Strings attached
Music in Mountains class puts young violinists in tune with their musical sides

Ruby Epstein, 4, of Durango, carefully removes her violin from its case as Monday’s Kids With Strings Attached class gets under way at Fort Lewis College. Ruby is one of 13 local children in the program, which teaches beginners how to play violin. The five-day class, part of the Conservatory Music in the Mountains, culminates with a concert Saturday
at the DMR tent./Photo by Todd Newcomer.

When violin instructor Linda Clark tells her students to take it from the beginning, she means it quite literally.

"Everyone, take your violins out of your cases," she instructs a class of never-evers, ranging in age from 4 to 9. She then asks them to come up, one by one, to the piano where she is sitting to have their tiny instruments tuned.

It's hard to imagine that in five days these students will have gone from learning the ropes of the "resting position" to playing in front of an audience at the Music in the Mountains tent at Durango Mountain Resort. But that is exactly the goal of Kids With Strings Attached, an intensive five-day program that introduces young, local would-be violinists and their parents to the world of musical performance. Clark said the group of 13 students is divided into two groups, those with a little experience and those with none at all.

"We've got kids who have never even held a violin before and those who've had experience, but no private lessons," she said.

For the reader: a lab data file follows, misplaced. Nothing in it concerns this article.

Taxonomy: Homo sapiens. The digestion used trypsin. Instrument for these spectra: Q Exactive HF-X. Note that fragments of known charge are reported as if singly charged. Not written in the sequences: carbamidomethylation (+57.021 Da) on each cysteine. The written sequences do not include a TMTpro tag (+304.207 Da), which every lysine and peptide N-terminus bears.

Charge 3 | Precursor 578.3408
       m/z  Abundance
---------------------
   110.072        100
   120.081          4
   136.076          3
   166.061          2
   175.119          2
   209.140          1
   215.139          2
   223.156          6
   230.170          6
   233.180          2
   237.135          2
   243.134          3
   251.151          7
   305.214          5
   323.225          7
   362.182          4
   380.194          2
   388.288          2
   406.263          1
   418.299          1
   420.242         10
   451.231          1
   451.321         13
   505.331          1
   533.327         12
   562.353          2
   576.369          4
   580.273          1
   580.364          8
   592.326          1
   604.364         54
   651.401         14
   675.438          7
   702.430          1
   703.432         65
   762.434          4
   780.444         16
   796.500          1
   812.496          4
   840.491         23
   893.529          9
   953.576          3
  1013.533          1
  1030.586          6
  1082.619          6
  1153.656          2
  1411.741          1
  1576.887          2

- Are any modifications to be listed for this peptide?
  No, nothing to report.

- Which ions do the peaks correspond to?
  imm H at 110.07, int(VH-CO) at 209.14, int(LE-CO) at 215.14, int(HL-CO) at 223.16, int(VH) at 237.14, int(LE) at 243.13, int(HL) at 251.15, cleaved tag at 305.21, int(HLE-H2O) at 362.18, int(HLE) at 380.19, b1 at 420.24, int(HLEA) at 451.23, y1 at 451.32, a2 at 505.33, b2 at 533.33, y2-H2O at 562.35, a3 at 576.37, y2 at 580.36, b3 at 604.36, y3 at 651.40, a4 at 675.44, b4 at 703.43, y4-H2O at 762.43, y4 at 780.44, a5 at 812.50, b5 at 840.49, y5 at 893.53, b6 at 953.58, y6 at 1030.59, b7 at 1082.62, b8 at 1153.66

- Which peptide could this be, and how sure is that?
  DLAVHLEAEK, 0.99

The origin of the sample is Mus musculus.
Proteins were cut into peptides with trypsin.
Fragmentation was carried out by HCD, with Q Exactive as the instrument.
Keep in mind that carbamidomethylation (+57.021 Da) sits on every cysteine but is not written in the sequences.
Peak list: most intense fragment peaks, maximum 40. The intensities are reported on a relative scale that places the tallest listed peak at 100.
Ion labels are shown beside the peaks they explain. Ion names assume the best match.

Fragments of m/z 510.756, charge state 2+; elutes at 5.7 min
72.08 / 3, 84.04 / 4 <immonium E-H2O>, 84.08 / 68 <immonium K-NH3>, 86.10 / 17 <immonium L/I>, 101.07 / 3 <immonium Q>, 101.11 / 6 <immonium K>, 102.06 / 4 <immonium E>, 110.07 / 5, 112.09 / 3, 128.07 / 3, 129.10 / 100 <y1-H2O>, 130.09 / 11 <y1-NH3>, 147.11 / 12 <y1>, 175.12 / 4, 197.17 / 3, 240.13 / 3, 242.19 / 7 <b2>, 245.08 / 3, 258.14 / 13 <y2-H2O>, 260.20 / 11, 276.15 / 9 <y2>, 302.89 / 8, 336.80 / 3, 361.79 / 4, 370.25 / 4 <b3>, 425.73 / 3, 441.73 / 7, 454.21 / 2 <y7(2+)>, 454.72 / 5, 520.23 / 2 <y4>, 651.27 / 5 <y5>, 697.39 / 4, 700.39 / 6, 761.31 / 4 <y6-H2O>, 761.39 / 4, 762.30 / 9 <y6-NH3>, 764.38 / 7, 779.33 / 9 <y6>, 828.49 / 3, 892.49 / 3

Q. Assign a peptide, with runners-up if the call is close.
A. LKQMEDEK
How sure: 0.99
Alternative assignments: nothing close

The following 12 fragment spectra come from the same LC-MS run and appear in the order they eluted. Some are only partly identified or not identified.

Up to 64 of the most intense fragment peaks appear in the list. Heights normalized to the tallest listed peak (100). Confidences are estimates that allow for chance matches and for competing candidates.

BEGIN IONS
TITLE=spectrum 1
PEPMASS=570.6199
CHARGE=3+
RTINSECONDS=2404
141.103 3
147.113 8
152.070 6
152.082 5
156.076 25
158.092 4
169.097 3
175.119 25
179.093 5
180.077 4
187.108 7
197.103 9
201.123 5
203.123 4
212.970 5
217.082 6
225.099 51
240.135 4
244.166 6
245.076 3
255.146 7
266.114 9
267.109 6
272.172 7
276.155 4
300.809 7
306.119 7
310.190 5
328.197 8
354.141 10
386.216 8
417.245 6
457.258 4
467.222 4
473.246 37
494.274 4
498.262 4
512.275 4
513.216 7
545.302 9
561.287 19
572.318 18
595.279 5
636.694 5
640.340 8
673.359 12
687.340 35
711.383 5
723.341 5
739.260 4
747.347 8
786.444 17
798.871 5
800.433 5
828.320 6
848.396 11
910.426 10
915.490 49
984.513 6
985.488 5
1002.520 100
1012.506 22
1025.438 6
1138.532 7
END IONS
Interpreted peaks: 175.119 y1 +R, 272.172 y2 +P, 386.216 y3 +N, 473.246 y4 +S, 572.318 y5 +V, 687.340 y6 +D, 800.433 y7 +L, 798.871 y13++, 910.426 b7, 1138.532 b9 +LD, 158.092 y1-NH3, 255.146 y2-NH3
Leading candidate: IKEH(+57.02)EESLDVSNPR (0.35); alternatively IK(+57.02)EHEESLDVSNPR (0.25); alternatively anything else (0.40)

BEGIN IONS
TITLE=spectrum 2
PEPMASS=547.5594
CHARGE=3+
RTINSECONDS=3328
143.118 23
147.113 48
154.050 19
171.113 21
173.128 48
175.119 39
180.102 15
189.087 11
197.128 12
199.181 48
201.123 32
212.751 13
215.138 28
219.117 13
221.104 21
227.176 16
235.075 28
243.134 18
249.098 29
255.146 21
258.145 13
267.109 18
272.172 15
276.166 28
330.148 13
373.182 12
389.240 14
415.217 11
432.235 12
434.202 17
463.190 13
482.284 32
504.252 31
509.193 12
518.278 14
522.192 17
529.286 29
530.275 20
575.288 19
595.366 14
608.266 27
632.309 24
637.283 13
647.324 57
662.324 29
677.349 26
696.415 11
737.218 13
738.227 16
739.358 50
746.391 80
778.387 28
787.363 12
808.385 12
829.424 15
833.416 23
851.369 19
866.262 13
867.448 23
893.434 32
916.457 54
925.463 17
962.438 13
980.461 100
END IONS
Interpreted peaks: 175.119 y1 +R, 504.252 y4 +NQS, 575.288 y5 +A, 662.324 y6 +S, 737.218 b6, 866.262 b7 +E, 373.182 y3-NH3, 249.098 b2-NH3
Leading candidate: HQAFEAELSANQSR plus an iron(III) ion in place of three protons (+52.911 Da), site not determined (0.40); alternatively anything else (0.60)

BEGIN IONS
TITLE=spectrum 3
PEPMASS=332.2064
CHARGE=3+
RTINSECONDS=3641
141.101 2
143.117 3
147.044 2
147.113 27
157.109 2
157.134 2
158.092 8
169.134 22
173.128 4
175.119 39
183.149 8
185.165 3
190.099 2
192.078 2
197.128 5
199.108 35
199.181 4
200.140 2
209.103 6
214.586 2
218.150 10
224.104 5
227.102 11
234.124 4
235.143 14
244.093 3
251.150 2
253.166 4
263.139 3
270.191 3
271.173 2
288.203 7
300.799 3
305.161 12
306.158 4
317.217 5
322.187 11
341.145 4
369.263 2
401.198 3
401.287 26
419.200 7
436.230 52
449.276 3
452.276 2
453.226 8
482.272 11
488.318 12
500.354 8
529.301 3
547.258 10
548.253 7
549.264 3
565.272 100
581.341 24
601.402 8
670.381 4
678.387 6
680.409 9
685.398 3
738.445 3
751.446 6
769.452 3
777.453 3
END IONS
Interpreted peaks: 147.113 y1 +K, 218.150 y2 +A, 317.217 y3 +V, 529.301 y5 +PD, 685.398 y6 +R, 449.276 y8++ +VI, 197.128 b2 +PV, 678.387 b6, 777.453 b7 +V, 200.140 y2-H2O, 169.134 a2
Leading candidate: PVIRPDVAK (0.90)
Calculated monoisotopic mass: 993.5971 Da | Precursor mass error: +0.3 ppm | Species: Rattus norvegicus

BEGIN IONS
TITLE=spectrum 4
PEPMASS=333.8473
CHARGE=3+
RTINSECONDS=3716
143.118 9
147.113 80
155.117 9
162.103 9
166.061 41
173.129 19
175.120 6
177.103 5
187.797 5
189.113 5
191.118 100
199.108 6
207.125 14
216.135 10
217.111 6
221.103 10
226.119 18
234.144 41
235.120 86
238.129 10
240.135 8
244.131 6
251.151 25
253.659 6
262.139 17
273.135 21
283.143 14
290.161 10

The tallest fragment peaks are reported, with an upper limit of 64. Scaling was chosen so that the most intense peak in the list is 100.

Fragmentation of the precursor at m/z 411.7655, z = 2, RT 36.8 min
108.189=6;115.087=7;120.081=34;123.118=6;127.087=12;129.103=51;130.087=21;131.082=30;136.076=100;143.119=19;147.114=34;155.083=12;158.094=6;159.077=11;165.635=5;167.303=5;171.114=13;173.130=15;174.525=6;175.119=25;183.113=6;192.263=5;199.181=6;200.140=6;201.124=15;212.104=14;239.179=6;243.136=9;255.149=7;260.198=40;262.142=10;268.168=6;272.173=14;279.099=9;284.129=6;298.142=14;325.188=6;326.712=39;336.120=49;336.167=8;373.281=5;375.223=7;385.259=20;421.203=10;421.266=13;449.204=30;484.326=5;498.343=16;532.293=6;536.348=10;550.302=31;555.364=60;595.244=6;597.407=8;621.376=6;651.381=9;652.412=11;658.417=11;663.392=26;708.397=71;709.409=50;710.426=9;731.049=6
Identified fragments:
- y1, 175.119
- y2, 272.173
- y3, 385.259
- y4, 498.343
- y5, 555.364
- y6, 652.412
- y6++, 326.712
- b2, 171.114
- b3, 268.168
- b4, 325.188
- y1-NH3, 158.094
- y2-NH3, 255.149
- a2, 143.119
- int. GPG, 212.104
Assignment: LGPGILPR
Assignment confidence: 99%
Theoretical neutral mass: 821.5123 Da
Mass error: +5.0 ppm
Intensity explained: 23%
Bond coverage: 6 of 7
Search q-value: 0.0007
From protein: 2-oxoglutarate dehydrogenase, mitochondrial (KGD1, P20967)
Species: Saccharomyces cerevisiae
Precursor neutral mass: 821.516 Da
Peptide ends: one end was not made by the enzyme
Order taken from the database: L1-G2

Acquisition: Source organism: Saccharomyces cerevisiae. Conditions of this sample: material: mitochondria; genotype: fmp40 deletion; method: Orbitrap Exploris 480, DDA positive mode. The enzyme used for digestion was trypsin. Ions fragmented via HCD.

The program is part of the Conservatory Music in the Mountains, a program for younger musicians done in conjunction with the New Conservatory of Music in Dallas and Durango's annual classical music festival, Music in the Mountains. Under the direction of Arkady Fomin, the 8-year-old Conservatory program draws more than 150 college and pre-college aged violin and piano players from across the country to Fort Lewis College each summer. Throughout the program's three-week run, Conservatory students play concerts at FLC's Roshong Recital Hall as well as a free one Saturday, July 31, with the Kids With Strings students at the tent at DMR.

Oneida Cramer, special projects coordinator for the New Conservatory of Dallas, said Saturday's finale concert typically is the first time the Kids With Strings participants perform in a public setting.

"This is their first exposure to performing," she said. "Just getting them here is a big deal."

Kids With Strings Attached instructor Linda Clark teaches one of her classes the proper form for holding a bow./Photo by Todd

Clark, a freelance musician from Salt Lake City who leads the weeklong program, has played with Music in the Mountains since it started in 1987 and likewise has been with Kids With Strings since its inception four years ago. She said the goal of the program is to get children interested in violin at a young age, through learning, performing and observing.

"Our goal is to spark an interest in violin and music," she said.